OR WAIT null SECS
Battlefield over drug pricing and availability continues to widen between plan managers and pharma
It’s almost becoming an annual summer rite of passage: the release of formulary exclusion lists by the major pharmacy benefit managers (PBMs). Both CVS Caremark and Express Scripts have added to their lists—CVS Caremark’s is now 95, up from 72 the year before, and Express Scripts’ is 66, up from 48 in 2013 (the new lists are for the coming year, 2015). Roughly half of prescriptions filled by Americans are contracted for by the two of them.
Formulary exclusion means that, for health plans managed by these PBMs, the drugs are not available, with some exceptions, for the prescribed conditions indicated, unless the patient covers the full cost: a key market-access issue for manufacturers. Some major brandnames are now on these lists: AstraZeneca's Symbicort, Amgen's Aranesp and Epogen. Lunesta (which went generic this year) is excluded from CVS Caremark but not Express Scripts. And, although the lists are presented with a general sense that clinical efficacy is the driver, some interesting contradictions crop up: Express Scripts drops Novo Nordisk's Victoza while recommending AstraZeneca's Byetta, while CVS Caremark does the exact opposite.
According to Adam Fein, president of Pembroke Consulting (Philadelphia) and a Pharmaceutical Commerce Editorial Board member, plan sponsors (payers) get better rebates and/or lower plan costs when the follow the formularies; Express Scripts will provide $1 billion in savings across its millions of members with the exclusions in place.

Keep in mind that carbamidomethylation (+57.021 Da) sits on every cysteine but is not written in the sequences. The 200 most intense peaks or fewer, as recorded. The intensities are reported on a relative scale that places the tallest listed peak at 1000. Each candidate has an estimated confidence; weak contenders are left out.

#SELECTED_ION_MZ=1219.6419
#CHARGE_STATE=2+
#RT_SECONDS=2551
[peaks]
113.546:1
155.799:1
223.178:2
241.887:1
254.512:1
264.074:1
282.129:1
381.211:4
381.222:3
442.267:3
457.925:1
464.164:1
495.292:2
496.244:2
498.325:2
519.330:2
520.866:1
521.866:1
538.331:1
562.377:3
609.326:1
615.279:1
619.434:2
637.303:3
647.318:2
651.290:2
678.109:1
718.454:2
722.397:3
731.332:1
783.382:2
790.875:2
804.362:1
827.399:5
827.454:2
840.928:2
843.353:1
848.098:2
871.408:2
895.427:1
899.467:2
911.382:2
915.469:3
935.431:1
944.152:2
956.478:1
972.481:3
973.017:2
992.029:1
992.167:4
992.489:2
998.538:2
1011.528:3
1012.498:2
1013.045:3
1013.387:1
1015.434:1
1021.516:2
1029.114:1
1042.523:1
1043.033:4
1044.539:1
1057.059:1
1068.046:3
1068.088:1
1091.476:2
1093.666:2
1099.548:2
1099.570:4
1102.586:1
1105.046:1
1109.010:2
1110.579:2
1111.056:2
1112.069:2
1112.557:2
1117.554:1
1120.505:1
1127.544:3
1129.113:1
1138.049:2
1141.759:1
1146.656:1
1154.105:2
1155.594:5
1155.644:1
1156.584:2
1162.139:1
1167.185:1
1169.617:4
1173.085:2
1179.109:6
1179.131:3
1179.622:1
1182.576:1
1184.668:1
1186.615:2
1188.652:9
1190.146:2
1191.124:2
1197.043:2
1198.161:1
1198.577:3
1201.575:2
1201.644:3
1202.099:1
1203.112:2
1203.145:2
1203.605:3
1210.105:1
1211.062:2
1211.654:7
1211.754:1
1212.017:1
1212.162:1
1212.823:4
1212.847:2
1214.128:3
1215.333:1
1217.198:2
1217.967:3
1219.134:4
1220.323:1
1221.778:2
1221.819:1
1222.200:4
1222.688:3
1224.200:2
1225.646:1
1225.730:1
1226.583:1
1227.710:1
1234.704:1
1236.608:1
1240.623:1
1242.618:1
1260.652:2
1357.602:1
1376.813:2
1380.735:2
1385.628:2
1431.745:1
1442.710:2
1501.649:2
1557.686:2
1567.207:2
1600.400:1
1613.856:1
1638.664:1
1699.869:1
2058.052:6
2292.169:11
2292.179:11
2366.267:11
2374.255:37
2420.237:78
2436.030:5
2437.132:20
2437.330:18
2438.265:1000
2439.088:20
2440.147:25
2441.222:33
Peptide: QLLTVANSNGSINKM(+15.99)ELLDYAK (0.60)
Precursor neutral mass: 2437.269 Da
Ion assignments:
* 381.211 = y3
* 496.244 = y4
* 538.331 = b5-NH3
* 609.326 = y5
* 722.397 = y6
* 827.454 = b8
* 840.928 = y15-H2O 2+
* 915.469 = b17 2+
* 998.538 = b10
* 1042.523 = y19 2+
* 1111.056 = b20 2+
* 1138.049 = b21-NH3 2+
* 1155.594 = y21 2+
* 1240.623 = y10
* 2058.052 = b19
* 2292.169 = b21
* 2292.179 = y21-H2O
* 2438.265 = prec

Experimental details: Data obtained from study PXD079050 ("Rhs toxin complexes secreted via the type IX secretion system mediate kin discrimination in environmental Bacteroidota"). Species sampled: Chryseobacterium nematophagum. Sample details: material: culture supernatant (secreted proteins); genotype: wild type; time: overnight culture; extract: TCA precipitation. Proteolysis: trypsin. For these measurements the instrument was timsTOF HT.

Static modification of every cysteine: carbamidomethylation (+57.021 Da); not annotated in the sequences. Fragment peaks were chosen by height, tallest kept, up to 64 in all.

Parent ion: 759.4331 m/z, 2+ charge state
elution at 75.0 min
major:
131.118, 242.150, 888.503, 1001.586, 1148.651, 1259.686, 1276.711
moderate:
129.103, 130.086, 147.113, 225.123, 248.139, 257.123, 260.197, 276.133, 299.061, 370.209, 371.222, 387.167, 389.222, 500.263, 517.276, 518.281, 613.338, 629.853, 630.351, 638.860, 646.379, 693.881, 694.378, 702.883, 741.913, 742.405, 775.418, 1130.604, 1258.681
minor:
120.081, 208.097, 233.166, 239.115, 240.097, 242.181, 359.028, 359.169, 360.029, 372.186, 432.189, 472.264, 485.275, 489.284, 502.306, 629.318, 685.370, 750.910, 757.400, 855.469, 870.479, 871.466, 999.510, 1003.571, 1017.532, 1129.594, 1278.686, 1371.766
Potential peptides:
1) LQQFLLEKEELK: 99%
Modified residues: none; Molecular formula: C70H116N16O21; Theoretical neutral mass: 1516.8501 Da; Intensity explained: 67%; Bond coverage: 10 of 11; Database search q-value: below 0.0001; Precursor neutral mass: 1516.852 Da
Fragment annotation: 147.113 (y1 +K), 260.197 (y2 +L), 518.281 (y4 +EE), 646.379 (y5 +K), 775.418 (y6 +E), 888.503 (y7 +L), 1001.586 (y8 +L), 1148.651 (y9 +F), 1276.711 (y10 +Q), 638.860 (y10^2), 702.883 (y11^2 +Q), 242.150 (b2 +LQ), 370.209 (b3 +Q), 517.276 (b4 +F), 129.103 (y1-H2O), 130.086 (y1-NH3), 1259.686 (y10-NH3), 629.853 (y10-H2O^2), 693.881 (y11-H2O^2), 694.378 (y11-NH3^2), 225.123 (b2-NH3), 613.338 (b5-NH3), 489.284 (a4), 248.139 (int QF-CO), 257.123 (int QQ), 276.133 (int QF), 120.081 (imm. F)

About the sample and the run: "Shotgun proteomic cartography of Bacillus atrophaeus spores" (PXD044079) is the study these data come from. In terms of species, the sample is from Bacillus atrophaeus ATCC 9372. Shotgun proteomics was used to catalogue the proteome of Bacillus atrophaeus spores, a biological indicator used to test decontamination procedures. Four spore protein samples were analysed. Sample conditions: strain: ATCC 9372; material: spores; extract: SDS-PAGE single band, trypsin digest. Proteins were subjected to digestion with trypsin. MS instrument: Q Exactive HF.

Many analysts look on the exclusion lists as PBMs’ way of exerting market forces—including playing off one manufacturer’s similar product to another’s—on drug pricing. Amgen told Reuters that its erythropoietin-stimulating factors, Epogen and Arenesp, are mostly sold to hospitals and clinics and dialysis centers; the pricing through the PBMs is incidental.
Besides wheeling and dealing on discounts to the PBMs, manufacturers’ other important tactic is to build a body of clinical knowledge for specific conditions, as opposed to general categories like diabetes or high blood pressure. The PBMs note that drugs are often offered for multiple conditions and different evaluations result.
Gilead Science’s new hepatitis C therapy, Sovaldi, has generated enormous friction in healthcare circles for its cost--$84,000 for a 12-week regimen. CVS Caremark says that “Evaluation and identification of drugs requiring prior authorization for medical necessity will be made upon approval of the new hepatitis C agents;” while Express Scripts says inclusion “to be determined after FDA approval” (which has already occurred in the case of Sovaldi).